Nutanix did build 'Acropolis' hypervisor, wants you to bury it

Hyper-upstart wants to manage apps, not virtual machines, without sysadmin help


As predicted by The Register, Nutanix has built a hypervisor called Acropolis, but is using it for more than scale-out compute and an assault on VMware.

Instead, the company wants to abstract all the stuff that makes up modern applications and make managing infrastructure idiot-proof.

We'll explain that in a moment.

The company's now talking about a platform it's calling the Xtreme Computing Platform (XCP), which has two parts.

The first is “Acropolis”, which is now the umbrella name for Nutanix's compute and storage offerings. The company's Distributed Storage Fabric is one temple on the Acropolis and does all the fun software-defined storage things that have made Nutanix a $300-million business.

Also on the Acropolis is the “App Mobility Fabric”, tools that manage VMs but do so from an application-centric point of view. The idea is that instead of managing VMs, IT folk can manage all the hardware and software dedicated to a particular application.

That's made possible, in part, by the Acropolis hypervisor, a custom cut of KVM tuned to the company's app management ambitions. The hypervisor is said to be lightweight, speedy and suited to VMs or containers.

“We made it lean and we made it secure and easy to deploy,” Binny Gill, Nutanix chief architect, told The Reg. That's because Nutanix thinks “all the intelligence is outside the hypervisor, so you only need a cheap, lean, hypervisor.”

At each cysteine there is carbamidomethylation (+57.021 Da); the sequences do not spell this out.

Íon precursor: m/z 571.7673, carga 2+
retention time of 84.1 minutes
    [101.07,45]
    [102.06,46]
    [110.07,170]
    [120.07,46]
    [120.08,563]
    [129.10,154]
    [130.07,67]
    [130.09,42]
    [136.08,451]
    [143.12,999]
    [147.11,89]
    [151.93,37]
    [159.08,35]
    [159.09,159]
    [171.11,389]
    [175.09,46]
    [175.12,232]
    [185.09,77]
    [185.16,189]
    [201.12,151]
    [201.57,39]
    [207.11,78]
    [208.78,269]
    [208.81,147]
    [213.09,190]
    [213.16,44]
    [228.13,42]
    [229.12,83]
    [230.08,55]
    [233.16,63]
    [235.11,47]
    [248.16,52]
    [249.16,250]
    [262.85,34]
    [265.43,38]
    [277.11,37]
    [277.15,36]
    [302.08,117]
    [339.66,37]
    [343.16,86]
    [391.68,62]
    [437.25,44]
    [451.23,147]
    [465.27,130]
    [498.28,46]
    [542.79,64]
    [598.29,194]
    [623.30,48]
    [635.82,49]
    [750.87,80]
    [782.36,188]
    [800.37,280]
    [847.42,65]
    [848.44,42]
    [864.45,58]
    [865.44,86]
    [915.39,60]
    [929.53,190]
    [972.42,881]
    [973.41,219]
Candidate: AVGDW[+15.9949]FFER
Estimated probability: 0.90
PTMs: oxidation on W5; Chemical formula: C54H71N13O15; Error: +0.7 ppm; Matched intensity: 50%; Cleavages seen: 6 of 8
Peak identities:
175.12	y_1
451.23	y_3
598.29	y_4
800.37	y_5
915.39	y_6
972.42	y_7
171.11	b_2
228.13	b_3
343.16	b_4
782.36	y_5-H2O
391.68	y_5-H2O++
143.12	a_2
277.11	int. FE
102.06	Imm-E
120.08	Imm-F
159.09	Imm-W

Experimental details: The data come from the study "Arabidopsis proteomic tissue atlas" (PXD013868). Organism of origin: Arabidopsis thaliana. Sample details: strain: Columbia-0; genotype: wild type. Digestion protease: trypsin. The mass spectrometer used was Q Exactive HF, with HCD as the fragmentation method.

There's your shot at VMware, in case you've been waiting for it.

So where is the intelligence? Nutanix has also announced another new release called “Prism”. And yes, it really did call it Prism, just like the NSA!

Gill told The Reg that if Acropolis is Nutanix's left brain (the logical bit) then Prism is the creative right brain. That may not be the best analogy, because Prism is a management tool that offers a “True consumer-grade user experience“ and “an end-to-end view of all workflows” so that admins can make applications do their bidding “with no need for specialized training".

All of those nice marketing words mean, Gill said, that “if I want to create 100 VMs and the system says I do not have space, I can now saw do some analysis and some VM sprawl analysis” with the machine learning routines built into Prism.

Not many clicks later, we're promised, the problem will be addressed, without a sysadmin needing to get their hands particularly dirty.

Gill said Nutanix hopes to extend this capability so that workloads tended by Nutanix software can burst into public clouds.

There's also an intention to offer users a definition of “services” that describe a “collection of runtimes” that make up an app and/or a business process.

“Managing at the container or VM level is not right,” Gill said. “We will work at the granularity of applications and services.”

Also not right, at least for all use cases, is Nutanix's current sell-with-an-appliance-or-approved-servers modus operandi. Gill said the company is looking to do end user licence agreements of Acropolis and Prism, but only for large customers.

Just when and how those licences will appear hasn't been discussed, but The Reg is at Nutanix's .NEXT conference and will try to find out. ®

Simon Sharwood travelled to Miami as a guest of Nutanix. And is very jet lagged indeed.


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